Through the Regime’s Looking Glass

Valerie and Her Week of Wonders

a film directed by Jaromil Jireš
Criterion Collection, DVD $29.95; Blu-ray $39.95
prikry_1-092415.jpg
Janus Films
A publicity still from Jaromil Jireš’s Valerie and Her Week of Wonders, 1970

It’s one of the ironies attached to Jaromil Jireš’s gleefully gothic and priapic film Valerie and Her Week of Wonders—recently released on DVD and Blu-ray by the Criterion Collection—that it was made just as Czechoslovakia succumbed to the gray strictures of “normalization” following the Soviet invasion in 1968. Aside from the folkloric nub of the story—in which a thirteen-year-old girl is initiated into the perilous world of adult desire—little about this fantasia reflects its time and place. Maybe that’s why, over the last forty-five years, it has peeled off from its historical moment and been embraced by foreign audiences, who have kept it in circulation because of how irresistibly it combines some very soft-core delights with the trappings of horror. One of the pleasures of watching Valerie now, in fact, is seeing it through this bifocal lens: as the lyrical product of filmmakers who dodged certain limits on their freedom of expression, and as a semi-obscure cult film appreciated more wryly in the West.

Early in Valerie, our young heroine learns that her pearl earrings are charged with some powerful witchcraft, and that her grandmother (her only guardian) wants to sacrifice her to regain her own youth. So far, we might be safely in the realm of the Czech fairy tale, or pohádka, films that were popular in the 1960s and 1970s throughout the Soviet bloc and especially in their home country: nostalgic folk stories that were reliably inoffensive to the Communist Party. Supporting that view is Valerie’s setting, a town in a vaguely baroque nineteenth century that seems still in thrall to reassuring feudal certitudes.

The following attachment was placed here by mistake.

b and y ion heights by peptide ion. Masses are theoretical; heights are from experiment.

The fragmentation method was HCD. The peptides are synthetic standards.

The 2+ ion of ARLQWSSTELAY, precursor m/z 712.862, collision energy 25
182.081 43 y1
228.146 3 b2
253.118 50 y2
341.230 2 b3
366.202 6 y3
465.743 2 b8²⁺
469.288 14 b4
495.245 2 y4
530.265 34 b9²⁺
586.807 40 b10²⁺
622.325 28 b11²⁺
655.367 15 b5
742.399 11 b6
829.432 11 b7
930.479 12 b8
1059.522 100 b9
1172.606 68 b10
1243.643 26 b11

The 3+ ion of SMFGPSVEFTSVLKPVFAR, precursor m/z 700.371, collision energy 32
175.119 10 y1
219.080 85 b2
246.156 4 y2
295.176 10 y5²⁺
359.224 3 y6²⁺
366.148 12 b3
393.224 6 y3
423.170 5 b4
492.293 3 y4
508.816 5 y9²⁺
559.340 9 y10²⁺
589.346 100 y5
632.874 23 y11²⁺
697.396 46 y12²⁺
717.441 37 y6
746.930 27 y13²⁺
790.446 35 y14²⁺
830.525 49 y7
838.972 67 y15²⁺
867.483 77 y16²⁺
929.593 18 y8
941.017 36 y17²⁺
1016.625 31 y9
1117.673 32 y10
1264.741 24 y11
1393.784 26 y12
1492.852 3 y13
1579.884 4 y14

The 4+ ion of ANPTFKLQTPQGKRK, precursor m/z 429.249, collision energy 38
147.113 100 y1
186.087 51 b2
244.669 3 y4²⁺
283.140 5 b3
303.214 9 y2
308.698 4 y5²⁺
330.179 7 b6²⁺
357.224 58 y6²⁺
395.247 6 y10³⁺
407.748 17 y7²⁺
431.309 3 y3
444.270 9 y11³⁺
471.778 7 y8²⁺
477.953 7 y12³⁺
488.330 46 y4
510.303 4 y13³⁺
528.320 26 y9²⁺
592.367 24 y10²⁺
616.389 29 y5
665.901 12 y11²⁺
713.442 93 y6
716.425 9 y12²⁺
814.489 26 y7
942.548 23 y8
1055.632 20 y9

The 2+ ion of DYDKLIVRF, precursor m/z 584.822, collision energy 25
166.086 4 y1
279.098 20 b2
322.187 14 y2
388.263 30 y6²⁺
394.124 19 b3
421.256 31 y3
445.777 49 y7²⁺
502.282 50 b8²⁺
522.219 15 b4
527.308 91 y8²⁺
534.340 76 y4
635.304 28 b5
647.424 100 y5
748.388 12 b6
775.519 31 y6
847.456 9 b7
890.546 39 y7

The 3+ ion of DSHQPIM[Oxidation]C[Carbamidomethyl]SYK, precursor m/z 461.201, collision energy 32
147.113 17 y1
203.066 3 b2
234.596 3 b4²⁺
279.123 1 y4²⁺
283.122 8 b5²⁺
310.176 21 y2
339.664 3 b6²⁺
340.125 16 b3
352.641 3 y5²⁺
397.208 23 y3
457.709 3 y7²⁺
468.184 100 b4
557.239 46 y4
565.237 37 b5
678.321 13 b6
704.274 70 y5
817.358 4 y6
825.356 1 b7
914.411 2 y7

But in Jireš’s 1970 fantasy, the dark forces that have gained entry to grandmother’s house have a perverse character, and the film resists the plain story line you’d expect of a pohádka. In taking a traditional subject (of a sort deemed more than acceptable by the tsars of socialist realism) but treating it as a field for stylistic experiments, Jireš was flouting the regime’s formulas. This should be kept in mind as one absorbs the film’s loony particulars: a polecat-faced vampire, named simply Polecat—campily aware of his own hideousness—arrives in the village and does his best to reclaim the family seat. Valerie’s grandmother becomes a vampire herself, hoping to win back her former lover, a sinister Catholic priest.

Thanks to her magic earrings, Valerie manages to slip from the priest’s clutches when he tries to molest her, eludes her grandmother’s fangs, cures (by means of a tender lesbian tryst) another young woman who had been bitten, and survives a burning at the stake. There’s also a handsome young man named Eaglet who gets her out of several sticky situations, and whether he’s her brother or her boyfriend remains ambiguous.

Investing these fantastic elements is a kind of pagan lyricism:…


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